The experience of driving through the fall countryside and seeing farmers and tractors harvesting crops may soon be replaced with visions of large industrial buildings packed with fully autonomous watering, air circulation, and advanced lighting systems. Global food and technology changes have accelerated this movement, which presents unique real estate valuation challenges for appraisers.
According to the Food and Agriculture Organization of the United Nation (FAO), border closures, nationwide quarantines, and supply chain strains from the 2020 Global Pandemic have limited communities’ access to food. Additionally, the growing global population is predicted to reach 9.1 billion people by 2050, which the FAO predicts will necessitate an increase in food production of 70% globally. With supply chain disruptions, food access, and the growing global population gaining attention, entrepreneurs and investors are experimenting with ways to maximize yields while decreasing their footprint.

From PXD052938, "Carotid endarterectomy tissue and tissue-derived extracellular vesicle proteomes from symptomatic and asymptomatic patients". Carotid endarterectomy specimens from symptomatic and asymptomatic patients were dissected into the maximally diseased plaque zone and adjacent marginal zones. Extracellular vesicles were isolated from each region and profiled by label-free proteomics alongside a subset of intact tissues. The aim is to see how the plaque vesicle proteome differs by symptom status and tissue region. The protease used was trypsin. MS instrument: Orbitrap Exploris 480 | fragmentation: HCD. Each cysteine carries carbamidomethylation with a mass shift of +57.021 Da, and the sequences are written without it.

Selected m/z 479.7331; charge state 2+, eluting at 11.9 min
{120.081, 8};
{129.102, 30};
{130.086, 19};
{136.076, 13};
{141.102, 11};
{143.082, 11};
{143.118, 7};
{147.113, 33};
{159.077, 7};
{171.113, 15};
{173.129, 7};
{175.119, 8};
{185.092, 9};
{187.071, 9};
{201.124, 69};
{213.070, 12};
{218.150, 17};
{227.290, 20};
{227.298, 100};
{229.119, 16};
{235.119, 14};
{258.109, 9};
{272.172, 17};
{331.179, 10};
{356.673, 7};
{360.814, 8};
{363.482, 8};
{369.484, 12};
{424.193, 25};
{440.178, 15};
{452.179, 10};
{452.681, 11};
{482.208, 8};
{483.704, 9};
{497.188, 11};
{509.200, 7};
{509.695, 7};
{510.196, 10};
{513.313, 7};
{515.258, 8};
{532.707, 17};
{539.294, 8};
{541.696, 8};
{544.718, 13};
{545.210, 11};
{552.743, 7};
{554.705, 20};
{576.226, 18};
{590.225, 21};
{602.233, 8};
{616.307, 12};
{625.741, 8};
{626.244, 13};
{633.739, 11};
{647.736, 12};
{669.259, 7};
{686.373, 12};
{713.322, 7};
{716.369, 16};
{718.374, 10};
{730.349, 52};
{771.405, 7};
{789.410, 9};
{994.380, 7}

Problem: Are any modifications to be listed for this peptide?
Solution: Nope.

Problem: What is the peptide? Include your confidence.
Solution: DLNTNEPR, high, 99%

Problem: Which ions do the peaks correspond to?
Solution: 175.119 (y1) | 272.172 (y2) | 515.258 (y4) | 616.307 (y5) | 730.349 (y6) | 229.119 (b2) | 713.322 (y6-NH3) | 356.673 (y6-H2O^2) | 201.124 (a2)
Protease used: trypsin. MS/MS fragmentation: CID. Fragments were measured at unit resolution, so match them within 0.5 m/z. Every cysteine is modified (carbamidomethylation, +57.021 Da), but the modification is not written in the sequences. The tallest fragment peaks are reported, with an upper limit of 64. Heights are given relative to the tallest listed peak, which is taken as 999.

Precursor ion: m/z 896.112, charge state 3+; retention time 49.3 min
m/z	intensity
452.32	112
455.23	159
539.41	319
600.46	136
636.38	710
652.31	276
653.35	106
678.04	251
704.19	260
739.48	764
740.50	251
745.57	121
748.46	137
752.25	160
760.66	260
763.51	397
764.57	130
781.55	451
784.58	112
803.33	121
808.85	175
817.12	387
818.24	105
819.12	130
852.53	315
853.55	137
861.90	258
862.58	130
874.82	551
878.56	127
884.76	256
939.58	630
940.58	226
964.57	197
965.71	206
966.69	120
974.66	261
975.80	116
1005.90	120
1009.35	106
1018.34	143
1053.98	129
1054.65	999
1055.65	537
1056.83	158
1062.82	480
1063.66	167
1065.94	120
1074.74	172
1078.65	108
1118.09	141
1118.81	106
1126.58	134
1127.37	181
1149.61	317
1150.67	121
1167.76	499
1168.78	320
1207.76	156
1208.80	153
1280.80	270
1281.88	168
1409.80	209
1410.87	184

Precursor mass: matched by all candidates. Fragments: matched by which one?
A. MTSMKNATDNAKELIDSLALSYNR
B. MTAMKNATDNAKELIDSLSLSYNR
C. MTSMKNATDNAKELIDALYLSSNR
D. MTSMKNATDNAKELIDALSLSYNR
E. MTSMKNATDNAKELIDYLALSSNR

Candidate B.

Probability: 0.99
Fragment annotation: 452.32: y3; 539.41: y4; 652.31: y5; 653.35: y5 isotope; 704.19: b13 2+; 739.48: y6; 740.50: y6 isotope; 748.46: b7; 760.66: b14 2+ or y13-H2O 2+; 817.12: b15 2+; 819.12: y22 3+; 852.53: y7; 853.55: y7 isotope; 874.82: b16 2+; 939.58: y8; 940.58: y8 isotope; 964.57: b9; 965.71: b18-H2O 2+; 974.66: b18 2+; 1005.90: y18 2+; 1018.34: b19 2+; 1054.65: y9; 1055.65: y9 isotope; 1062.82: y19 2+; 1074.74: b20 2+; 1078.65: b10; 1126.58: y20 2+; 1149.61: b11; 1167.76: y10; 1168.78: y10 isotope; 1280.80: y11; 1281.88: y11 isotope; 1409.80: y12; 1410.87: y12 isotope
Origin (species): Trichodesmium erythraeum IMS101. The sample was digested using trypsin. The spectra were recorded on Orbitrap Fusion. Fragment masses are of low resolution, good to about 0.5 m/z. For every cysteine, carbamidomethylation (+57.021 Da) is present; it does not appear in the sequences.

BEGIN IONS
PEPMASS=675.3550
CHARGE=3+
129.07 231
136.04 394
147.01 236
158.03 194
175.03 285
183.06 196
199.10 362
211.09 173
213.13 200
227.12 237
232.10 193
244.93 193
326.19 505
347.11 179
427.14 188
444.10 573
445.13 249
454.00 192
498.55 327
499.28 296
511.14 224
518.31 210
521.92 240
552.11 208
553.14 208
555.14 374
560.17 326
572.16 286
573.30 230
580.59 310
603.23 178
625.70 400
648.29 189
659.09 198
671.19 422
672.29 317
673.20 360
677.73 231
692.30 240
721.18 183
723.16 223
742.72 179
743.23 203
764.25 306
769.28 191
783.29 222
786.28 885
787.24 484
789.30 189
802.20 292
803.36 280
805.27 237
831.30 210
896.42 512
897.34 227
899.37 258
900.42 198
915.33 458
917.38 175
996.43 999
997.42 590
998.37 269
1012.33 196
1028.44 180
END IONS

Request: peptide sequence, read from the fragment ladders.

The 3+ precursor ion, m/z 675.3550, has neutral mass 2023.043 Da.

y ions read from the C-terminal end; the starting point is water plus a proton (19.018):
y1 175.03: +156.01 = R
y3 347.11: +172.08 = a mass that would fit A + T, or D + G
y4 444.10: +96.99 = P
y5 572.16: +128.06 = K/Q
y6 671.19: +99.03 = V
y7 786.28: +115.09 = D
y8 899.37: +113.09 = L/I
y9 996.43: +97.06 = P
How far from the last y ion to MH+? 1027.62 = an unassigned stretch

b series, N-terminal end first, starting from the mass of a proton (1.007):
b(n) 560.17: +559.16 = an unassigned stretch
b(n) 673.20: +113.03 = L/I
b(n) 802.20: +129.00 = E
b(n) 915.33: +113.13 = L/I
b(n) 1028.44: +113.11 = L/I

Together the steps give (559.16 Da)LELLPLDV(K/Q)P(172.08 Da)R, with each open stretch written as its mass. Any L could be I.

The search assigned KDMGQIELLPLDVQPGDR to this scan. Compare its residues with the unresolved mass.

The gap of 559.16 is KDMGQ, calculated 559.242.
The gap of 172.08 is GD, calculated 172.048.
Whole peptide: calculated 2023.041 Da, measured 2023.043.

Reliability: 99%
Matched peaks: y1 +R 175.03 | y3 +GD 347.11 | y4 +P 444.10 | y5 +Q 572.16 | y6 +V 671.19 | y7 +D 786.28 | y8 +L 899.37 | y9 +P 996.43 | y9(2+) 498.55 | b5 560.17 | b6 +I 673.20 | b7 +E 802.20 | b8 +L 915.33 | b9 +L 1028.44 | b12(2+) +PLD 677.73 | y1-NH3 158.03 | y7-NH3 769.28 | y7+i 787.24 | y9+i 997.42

Conventional farming uses manpower, heavy machinery, and farm animals to till the soil in large agricultural fields. Over time, this process degrades soil, depriving it of vital nutrients and minerals required to maintain high plant yields. Technological advancements in farming can improve this process and produce higher yields, as demonstrated by agricultural output in the Netherlands. A nation that is approximately the size of Connecticut, the Netherlands is the second largest agricultural exporter, by value, in the world thanks to the use of high-tech greenhouses. In addition to producing higher yields, high-tech greenhouses are more environmental-friendly compared to conventional farming since they use a fraction of the water, fertilizers, and land. These facilities also benefit from lower labor and transportation costs because they can locate closer to metropolitan areas.
High-tech greenhouses are a newer form of real estate, which presents challenges for valuing these assets. The advanced design and technology featured in these specialized properties require a detailed and diligent analysis in order to provide a reliable and well-supported opinion of value. The appraiser must develop a thorough understanding of how these special-use buildings function in order to understand the value potential.